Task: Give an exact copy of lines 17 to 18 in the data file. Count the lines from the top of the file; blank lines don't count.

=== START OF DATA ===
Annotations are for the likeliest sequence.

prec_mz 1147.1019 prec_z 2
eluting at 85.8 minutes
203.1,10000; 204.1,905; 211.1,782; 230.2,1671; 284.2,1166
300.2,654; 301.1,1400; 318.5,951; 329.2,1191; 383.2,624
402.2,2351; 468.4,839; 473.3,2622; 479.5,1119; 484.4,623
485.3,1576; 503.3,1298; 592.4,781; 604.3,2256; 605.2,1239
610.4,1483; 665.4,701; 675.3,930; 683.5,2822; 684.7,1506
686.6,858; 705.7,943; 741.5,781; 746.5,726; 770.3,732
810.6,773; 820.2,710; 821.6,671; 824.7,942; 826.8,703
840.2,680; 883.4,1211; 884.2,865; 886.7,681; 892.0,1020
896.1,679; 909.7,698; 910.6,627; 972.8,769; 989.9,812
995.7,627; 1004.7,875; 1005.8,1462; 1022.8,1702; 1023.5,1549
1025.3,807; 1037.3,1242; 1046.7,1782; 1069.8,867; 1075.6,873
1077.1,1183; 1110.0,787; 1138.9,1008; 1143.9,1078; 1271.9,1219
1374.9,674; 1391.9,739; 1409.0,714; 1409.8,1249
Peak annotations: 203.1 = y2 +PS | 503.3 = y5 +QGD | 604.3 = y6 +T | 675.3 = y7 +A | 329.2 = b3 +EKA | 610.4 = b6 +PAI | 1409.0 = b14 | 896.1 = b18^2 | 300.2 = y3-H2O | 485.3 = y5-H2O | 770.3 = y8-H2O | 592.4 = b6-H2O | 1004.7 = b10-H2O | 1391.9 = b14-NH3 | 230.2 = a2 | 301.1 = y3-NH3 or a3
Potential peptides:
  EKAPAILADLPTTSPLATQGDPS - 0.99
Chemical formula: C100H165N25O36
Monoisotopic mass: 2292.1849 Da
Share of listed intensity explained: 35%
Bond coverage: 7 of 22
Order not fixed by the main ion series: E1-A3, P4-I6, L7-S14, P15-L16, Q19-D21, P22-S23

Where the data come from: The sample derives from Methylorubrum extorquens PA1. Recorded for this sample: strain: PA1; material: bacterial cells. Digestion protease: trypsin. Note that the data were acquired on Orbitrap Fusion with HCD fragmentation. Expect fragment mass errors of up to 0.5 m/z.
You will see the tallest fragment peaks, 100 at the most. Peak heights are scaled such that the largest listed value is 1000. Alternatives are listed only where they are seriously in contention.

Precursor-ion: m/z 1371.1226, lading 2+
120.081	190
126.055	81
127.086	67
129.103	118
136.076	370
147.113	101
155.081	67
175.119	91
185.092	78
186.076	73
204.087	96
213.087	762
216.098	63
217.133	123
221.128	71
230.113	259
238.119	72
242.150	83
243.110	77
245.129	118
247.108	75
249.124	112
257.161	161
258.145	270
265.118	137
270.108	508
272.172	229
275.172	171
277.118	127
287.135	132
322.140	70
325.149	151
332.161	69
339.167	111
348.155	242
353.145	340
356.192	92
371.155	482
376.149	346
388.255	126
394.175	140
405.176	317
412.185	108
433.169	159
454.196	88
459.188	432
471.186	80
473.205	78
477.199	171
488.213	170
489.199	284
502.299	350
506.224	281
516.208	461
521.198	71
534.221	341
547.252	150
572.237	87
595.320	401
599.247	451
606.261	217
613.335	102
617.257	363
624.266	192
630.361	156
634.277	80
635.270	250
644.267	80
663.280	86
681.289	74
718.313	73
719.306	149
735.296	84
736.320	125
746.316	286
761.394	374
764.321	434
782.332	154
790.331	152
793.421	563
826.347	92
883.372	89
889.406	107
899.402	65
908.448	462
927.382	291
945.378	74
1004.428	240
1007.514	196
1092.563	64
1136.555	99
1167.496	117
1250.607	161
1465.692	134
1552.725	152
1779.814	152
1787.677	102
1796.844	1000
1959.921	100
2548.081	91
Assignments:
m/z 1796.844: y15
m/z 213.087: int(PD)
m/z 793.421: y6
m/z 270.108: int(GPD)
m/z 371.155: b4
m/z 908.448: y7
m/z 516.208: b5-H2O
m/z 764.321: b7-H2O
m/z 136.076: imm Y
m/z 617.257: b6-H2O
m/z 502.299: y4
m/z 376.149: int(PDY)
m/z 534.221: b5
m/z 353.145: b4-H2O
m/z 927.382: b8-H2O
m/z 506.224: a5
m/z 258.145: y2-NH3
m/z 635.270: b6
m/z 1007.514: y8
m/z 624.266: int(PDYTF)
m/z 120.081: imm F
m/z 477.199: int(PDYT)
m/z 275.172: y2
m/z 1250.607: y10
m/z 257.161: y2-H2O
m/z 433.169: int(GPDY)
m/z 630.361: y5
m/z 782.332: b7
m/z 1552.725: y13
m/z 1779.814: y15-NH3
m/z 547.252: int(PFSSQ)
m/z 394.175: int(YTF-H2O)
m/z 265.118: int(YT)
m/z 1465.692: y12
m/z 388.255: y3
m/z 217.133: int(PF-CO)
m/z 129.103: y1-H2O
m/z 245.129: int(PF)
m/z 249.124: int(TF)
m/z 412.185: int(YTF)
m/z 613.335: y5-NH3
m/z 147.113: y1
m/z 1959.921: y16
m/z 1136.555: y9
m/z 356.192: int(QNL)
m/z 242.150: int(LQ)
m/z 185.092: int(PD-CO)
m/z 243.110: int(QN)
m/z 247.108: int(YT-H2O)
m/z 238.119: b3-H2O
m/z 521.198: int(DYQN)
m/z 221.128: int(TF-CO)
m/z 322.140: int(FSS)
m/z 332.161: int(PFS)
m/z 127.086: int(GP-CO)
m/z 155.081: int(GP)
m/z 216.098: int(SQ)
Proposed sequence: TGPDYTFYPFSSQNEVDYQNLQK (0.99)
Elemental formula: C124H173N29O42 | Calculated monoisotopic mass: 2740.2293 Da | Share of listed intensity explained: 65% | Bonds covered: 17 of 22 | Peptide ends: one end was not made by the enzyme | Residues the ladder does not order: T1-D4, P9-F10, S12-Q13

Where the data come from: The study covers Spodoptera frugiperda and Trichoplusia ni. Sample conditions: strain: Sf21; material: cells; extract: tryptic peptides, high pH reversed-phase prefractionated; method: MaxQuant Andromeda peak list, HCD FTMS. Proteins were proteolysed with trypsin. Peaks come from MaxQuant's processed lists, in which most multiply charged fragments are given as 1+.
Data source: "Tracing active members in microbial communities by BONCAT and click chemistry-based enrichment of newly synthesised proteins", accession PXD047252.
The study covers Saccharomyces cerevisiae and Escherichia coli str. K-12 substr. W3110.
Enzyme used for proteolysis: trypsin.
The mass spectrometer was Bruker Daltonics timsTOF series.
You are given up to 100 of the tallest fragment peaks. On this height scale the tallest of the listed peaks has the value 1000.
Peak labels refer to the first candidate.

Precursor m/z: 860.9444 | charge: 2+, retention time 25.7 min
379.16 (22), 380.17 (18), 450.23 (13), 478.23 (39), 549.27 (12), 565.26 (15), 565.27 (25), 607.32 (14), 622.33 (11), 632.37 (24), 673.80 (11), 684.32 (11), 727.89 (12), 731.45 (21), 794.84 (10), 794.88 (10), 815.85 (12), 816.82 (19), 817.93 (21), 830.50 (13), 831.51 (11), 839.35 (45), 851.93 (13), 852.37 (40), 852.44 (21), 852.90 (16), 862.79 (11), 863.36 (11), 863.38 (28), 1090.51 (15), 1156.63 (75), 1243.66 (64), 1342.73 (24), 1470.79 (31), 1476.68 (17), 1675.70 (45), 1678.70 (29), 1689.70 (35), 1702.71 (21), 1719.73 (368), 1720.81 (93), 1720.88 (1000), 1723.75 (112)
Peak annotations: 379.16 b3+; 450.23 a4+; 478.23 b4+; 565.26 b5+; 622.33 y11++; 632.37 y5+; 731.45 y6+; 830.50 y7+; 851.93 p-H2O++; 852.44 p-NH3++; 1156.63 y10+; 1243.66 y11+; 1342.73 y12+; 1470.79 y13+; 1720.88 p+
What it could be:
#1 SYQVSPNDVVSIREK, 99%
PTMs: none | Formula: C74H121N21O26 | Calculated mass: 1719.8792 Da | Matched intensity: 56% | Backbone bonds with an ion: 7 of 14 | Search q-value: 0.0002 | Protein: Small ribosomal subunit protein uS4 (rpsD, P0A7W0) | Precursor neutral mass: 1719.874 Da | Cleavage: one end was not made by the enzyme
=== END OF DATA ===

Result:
Peak annotations: 203.1 = y2 +PS | 503.3 = y5 +QGD | 604.3 = y6 +T | 675.3 = y7 +A | 329.2 = b3 +EKA | 610.4 = b6 +PAI | 1409.0 = b14 | 896.1 = b18^2 | 300.2 = y3-H2O | 485.3 = y5-H2O | 770.3 = y8-H2O | 592.4 = b6-H2O | 1004.7 = b10-H2O | 1391.9 = b14-NH3 | 230.2 = a2 | 301.1 = y3-NH3 or a3
Potential peptides: